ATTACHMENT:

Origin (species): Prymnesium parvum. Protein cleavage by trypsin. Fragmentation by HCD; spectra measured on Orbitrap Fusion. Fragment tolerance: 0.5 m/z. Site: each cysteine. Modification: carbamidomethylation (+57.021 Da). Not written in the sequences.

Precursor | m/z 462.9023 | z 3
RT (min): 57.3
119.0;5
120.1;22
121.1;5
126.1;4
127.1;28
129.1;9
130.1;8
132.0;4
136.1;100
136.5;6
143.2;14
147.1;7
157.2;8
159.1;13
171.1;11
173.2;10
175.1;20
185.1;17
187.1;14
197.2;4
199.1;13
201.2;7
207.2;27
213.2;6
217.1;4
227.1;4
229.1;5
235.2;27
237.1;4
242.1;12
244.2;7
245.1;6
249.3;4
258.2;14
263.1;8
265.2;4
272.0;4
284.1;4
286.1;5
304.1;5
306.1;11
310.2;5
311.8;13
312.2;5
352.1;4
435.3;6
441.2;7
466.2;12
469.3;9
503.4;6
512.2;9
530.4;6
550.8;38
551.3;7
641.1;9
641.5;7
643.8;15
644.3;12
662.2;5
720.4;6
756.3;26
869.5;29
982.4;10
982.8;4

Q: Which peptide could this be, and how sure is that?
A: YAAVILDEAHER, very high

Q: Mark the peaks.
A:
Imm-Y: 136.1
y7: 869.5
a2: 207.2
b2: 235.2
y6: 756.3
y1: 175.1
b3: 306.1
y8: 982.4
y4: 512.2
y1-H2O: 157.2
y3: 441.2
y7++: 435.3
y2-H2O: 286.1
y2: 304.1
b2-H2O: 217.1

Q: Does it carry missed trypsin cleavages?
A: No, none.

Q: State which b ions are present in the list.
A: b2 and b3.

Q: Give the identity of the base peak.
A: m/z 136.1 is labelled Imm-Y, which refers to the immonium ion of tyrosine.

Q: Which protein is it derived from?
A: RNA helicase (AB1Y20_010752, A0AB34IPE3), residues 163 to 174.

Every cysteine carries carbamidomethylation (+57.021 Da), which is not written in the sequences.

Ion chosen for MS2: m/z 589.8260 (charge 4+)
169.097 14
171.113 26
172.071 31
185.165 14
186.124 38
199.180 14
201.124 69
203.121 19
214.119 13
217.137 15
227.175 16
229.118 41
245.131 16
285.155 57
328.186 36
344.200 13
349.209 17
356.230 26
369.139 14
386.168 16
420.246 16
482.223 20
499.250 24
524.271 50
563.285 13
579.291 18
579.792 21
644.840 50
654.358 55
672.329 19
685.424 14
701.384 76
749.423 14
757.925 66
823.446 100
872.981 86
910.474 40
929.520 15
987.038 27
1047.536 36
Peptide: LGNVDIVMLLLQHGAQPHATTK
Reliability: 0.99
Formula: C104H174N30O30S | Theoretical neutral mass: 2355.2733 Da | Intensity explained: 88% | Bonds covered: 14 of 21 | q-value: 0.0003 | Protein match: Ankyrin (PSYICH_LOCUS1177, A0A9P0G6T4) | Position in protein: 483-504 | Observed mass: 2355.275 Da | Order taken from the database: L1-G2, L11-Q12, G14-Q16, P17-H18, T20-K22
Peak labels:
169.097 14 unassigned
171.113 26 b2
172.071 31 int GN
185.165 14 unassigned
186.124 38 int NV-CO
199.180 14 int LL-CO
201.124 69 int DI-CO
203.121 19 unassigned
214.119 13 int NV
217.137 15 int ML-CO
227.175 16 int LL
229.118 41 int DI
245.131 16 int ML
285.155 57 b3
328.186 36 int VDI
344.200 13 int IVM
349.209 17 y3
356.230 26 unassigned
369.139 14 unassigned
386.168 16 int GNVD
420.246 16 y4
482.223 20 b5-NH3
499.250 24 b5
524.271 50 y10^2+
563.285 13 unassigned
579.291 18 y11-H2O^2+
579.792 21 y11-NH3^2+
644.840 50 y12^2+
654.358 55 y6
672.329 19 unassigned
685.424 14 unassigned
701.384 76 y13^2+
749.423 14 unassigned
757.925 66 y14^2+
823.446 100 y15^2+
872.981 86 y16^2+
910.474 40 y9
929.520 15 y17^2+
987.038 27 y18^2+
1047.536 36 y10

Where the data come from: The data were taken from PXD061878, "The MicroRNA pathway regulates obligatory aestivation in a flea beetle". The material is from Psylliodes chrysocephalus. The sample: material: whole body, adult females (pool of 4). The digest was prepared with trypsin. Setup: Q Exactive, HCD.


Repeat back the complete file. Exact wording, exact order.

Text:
Origin (species): Prymnesium parvum. Protein cleavage by trypsin. Fragmentation by HCD; spectra measured on Orbitrap Fusion. Fragment tolerance: 0.5 m/z. Site: each cysteine. Modification: carbamidomethylation (+57.021 Da). Not written in the sequences.

Precursor | m/z 462.9023 | z 3
RT (min): 57.3
119.0;5
120.1;22
121.1;5
126.1;4
127.1;28
129.1;9
130.1;8
132.0;4
136.1;100
136.5;6
143.2;14
147.1;7
157.2;8
159.1;13
171.1;11
173.2;10
175.1;20
185.1;17
187.1;14
197.2;4
199.1;13
201.2;7
207.2;27
213.2;6
217.1;4
227.1;4
229.1;5
235.2;27
237.1;4
242.1;12
244.2;7
245.1;6
249.3;4
258.2;14
263.1;8
265.2;4
272.0;4
284.1;4
286.1;5
304.1;5
306.1;11
310.2;5
311.8;13
312.2;5
352.1;4
435.3;6
441.2;7
466.2;12
469.3;9
503.4;6
512.2;9
530.4;6
550.8;38
551.3;7
641.1;9
641.5;7
643.8;15
644.3;12
662.2;5
720.4;6
756.3;26
869.5;29
982.4;10
982.8;4

Q: Which peptide could this be, and how sure is that?
A: YAAVILDEAHER, very high

Q: Mark the peaks.
A:
Imm-Y: 136.1
y7: 869.5
a2: 207.2
b2: 235.2
y6: 756.3
y1: 175.1
b3: 306.1
y8: 982.4
y4: 512.2
y1-H2O: 157.2
y3: 441.2
y7++: 435.3
y2-H2O: 286.1
y2: 304.1
b2-H2O: 217.1

Q: Does it carry missed trypsin cleavages?
A: No, none.

Q: State which b ions are present in the list.
A: b2 and b3.

Q: Give the identity of the base peak.
A: m/z 136.1 is labelled Imm-Y, which refers to the immonium ion of tyrosine.

Q: Which protein is it derived from?
A: RNA helicase (AB1Y20_010752, A0AB34IPE3), residues 163 to 174.

Every cysteine carries carbamidomethylation (+57.021 Da), which is not written in the sequences.

Ion chosen for MS2: m/z 589.8260 (charge 4+)
169.097 14
171.113 26
172.071 31
185.165 14
186.124 38
199.180 14
201.124 69
203.121 19
214.119 13
217.137 15
227.175 16
229.118 41
245.131 16
285.155 57
328.186 36
344.200 13
349.209 17
356.230 26
369.139 14
386.168 16
420.246 16
482.223 20
499.250 24
524.271 50
563.285 13
579.291 18
579.792 21
644.840 50
654.358 55
672.329 19
685.424 14
701.384 76
749.423 14
757.925 66
823.446 100
872.981 86
910.474 40
929.520 15
987.038 27
1047.536 36
Peptide: LGNVDIVMLLLQHGAQPHATTK
Reliability: 0.99
Formula: C104H174N30O30S | Theoretical neutral mass: 2355.2733 Da | Intensity explained: 88% | Bonds covered: 14 of 21 | q-value: 0.0003 | Protein match: Ankyrin (PSYICH_LOCUS1177, A0A9P0G6T4) | Position in protein: 483-504 | Observed mass: 2355.275 Da | Order taken from the database: L1-G2, L11-Q12, G14-Q16, P17-H18, T20-K22
Peak labels:
169.097 14 unassigned
171.113 26 b2
172.071 31 int GN
185.165 14 unassigned
186.124 38 int NV-CO
199.180 14 int LL-CO
201.124 69 int DI-CO
203.121 19 unassigned
214.119 13 int NV
217.137 15 int ML-CO
227.175 16 int LL
229.118 41 int DI
245.131 16 int ML
285.155 57 b3
328.186 36 int VDI
344.200 13 int IVM
349.209 17 y3
356.230 26 unassigned
369.139 14 unassigned
386.168 16 int GNVD
420.246 16 y4
482.223 20 b5-NH3
499.250 24 b5
524.271 50 y10^2+
563.285 13 unassigned
579.291 18 y11-H2O^2+
579.792 21 y11-NH3^2+
644.840 50 y12^2+
654.358 55 y6
672.329 19 unassigned
685.424 14 unassigned
701.384 76 y13^2+
749.423 14 unassigned
757.925 66 y14^2+
823.446 100 y15^2+
872.981 86 y16^2+
910.474 40 y9
929.520 15 y17^2+
987.038 27 y18^2+
1047.536 36 y10

Where the data come from: The data were taken from PXD061878, "The MicroRNA pathway regulates obligatory aestivation in a flea beetle". The material is from Psylliodes chrysocephalus. The sample: material: whole body, adult females (pool of 4). The digest was prepared with trypsin. Setup: Q Exactive, HCD.